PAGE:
Some people may not think about eyes when organ donation is discussed, but since 1961, over 1.5 million people worldwide owe their eyesight to corneal transplants made possible by tissue donation. The eye care professionals at the Witlin Center for Advanced Eye Care, serving East Brunswick, Toms River, and Morristown, New Jersey, are skilled surgeons and can see you through the process of corneal transplant should your natural corneas suffer from disorders. Call or click today to set up a consultation.
Medically called a keratoplasty, a tissue donor supplies a cornea to replace a diseased or damaged cornea in the recipient. The cornea is the clear dome in the central portion of your eye that handles much of the light refraction that permits your eyes to focus.
Cornea transplants can restore your sight and reduce pain due to disease or damage suffered by your original corneas. Some of the conditions your corneas could suffer from are:
With almost 50,000 corneal transplants performed annually in the United States, demand for corneal tissue is high. Fortunately, corneas for transplant remain viable for up to 14 days after donation, though most are transplanted within seven days.
One advantage corneas have over other transplanted organs is that they receive oxygen through the air, rather than through the bloodstream. With no blood vessels to connect, surgery is simple, and there’s much less chance of tissue rejection. There’s no need to match blood types or other biological markers. Corneal transplant surgery is successful about 95% of the time.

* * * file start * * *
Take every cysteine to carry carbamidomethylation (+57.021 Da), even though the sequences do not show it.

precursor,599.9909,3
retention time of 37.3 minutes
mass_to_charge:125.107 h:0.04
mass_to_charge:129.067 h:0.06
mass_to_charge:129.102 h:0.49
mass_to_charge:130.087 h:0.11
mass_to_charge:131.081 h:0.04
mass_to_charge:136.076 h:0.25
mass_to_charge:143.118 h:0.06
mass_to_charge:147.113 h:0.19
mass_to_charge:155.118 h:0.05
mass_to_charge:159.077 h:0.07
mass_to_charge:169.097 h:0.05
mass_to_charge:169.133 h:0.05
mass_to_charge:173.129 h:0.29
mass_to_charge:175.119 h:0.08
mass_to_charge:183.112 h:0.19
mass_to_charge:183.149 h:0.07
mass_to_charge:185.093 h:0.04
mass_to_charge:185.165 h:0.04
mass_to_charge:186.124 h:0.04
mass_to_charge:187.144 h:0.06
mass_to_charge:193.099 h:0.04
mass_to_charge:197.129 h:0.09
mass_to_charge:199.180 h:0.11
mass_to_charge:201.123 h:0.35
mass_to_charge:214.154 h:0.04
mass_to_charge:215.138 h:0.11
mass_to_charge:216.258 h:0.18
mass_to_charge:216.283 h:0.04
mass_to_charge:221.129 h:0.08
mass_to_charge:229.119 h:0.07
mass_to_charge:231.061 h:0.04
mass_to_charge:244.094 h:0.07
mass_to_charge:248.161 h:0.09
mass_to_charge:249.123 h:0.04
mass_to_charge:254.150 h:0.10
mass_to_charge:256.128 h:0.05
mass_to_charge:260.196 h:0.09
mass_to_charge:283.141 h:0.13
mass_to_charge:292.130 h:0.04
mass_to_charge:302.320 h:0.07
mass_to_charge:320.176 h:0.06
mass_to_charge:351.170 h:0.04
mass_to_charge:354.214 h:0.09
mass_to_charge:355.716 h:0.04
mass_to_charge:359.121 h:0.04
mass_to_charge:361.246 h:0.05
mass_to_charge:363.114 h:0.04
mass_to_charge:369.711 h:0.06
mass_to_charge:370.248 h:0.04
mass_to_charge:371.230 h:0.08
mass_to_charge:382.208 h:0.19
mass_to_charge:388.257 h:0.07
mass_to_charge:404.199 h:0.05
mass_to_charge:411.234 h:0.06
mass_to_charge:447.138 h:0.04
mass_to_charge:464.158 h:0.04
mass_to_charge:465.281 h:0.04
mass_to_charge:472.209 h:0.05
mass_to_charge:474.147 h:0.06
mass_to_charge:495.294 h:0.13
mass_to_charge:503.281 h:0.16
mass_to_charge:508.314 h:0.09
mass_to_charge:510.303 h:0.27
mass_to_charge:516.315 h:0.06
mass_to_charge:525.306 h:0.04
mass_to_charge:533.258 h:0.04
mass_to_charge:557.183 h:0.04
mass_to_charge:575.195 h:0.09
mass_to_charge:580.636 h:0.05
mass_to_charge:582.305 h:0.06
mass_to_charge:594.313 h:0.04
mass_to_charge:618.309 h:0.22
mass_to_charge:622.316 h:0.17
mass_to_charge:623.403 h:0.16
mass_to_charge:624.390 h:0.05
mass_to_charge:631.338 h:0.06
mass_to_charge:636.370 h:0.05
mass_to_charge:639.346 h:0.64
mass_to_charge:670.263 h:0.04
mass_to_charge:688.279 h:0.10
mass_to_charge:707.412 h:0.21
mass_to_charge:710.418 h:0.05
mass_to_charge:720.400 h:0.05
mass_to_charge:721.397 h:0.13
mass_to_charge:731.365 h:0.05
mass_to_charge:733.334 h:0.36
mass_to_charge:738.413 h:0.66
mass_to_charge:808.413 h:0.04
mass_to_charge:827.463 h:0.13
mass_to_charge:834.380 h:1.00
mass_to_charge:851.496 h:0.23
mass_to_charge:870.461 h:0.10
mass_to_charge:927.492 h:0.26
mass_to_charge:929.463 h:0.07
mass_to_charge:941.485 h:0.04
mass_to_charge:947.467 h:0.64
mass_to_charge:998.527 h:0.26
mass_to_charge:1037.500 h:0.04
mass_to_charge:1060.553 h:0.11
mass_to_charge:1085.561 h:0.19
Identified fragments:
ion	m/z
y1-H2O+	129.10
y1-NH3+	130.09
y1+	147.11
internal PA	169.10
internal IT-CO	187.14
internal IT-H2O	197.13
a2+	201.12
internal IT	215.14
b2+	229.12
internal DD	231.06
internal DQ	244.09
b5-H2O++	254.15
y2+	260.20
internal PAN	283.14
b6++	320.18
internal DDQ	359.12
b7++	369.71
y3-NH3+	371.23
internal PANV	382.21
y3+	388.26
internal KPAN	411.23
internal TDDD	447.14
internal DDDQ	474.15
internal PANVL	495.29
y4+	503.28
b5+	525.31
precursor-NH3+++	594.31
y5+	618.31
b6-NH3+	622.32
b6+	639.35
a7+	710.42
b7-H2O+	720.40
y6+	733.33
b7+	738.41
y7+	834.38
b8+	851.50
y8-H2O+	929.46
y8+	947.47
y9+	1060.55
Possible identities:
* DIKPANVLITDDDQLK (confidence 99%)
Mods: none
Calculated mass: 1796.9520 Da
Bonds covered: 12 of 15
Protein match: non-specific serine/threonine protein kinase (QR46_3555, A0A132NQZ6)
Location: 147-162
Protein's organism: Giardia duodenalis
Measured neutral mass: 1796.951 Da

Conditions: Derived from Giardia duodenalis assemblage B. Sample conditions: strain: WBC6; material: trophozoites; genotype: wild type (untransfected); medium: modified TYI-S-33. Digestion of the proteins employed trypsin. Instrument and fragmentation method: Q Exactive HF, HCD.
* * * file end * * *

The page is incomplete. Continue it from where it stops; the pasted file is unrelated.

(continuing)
There are several techniques for performing a corneal transplant. The two main types are the traditional penetrating keratoplasty (PK), which replaces the full thickness of the cornea, and the endothelial keratoplasty (EK), which replaces only the back layer of the cornea.
The PK procedure removes a disk-shaped section from the center of the cornea. This disk is the full thickness of the cornea, and it’s replaced by donor tissue of the same size. The transplant is sutured in place, and a clear plastic shield covers the transplant as it heals. This surgery may be performed with special tools or a femtosecond laser.
When the surface of the cornea is undamaged, the EK procedure replaces corneal tissue only at the endothelial layer at the back of the cornea, through a tiny incision. This incision is usually self-healing, so no stitches or protective coverings are needed.